Thursday, November 29, 2007

Brown Hair

Yesterday one of my students showed up for her lesson sporting newly-dyed medium brown hair. Her hair was black before but she thought that brown hair looked "cooler". The brown looked quite flattering and suited her skin tone well and I complimented her on the change.

While it may not seem like a big deal for someone to go from having black hair to brown, it is a sizable transition for a Japanese person and it isn't something that is wholeheartedly approved of by everyone. My student works part-time at a well-known Japanese casual wear retailer and she told me that they don't allow employees to have "light" hair. Her employer believes that customers are uncomfortable with those with brown hair because they'll perceive them as "rude" or believe they have bad attitudes.

On the one hand, the conservative posture that her employer is taking is somewhat surprising considering how many women in Japan have brown hair these days. It's not exactly rare or shocking. On the other hand, it does fit in with some of the stories I've been told about how small variations in appearance can get kids bullied in school because of the expectation that everyone should be very similar in appearance. One of my other students told me that she had slightly wavy hair as a kid and was teased mercilessly for it. To this day, she always has her hair regularly straightened because of what she went through as a kid.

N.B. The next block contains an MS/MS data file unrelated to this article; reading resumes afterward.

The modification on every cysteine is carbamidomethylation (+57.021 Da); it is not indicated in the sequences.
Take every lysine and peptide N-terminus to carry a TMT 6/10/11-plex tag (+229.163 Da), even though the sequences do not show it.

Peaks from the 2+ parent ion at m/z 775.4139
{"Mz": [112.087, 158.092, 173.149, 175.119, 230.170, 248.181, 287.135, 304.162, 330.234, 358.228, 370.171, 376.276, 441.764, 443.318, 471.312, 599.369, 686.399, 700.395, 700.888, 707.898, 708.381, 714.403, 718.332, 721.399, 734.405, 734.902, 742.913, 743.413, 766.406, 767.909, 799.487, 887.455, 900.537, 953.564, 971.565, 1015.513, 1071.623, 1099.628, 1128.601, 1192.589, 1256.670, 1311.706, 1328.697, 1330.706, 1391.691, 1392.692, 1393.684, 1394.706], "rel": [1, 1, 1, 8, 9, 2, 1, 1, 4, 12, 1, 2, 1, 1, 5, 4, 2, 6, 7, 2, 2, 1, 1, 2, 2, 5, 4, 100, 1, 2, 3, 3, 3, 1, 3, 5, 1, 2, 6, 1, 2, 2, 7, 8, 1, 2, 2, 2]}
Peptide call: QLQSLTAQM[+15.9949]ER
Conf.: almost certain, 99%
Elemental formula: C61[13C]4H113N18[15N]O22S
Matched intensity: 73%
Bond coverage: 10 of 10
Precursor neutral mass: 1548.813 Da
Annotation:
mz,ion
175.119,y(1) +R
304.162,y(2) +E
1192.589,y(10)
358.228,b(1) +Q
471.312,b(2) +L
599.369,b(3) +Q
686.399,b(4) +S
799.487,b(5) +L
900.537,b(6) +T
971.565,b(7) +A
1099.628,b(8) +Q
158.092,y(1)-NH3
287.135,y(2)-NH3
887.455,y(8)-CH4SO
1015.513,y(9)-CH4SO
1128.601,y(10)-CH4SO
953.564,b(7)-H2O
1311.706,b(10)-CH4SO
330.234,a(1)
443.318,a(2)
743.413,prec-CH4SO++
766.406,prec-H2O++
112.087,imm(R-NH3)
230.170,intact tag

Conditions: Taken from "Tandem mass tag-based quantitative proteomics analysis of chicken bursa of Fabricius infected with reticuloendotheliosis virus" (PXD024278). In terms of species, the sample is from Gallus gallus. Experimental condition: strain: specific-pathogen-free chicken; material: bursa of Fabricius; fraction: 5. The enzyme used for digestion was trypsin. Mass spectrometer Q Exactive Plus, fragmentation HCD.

Since the student who works part-time at a casual wear retailer has a head full of long brown hair now and she doesn't want to quit her job (or get fired from it), I asked her what she was going to do. She pulled a white tube of something out of her purse and showed me her "instant retouch". Unscrewing the cap revealed what looked like the top of a shoe polish applicator. She told me she rubs this goop on the top of her head to darken her hair before work and it washes out when she takes a shower. It seems like a lot of trouble to me, but I guess it's the price she's willing to pay in her working life as a retail drone so that she can be more of an individual in her private life.


mitzh said...

Sometimes I just don't get how Japanese minds work. Sometimes it irritates me, sometimes it fascinates me, surprises me and sometimes they earn my utmost respect..

Anyway, I just want you to know that I have decided to close down my blogger page and move to WordPress..

here's my new blog -->

Shari said...

Hi, Mitzh, and thanks for commenting. I have changed my link to you to reflect the new blog and I'll be happily reading it to follow your thoughts.

I think that most cultures have aspects which make us feel the way you have said the Japanese make you feel. There are always good and bad aspects to any culture. The conformity that seems so oppressive in Japan plays a part in certain other more positive cultural elements. It's harder though to see the good than the bad, particularly when one (that'd be me) can't help but view it ethnocentrically.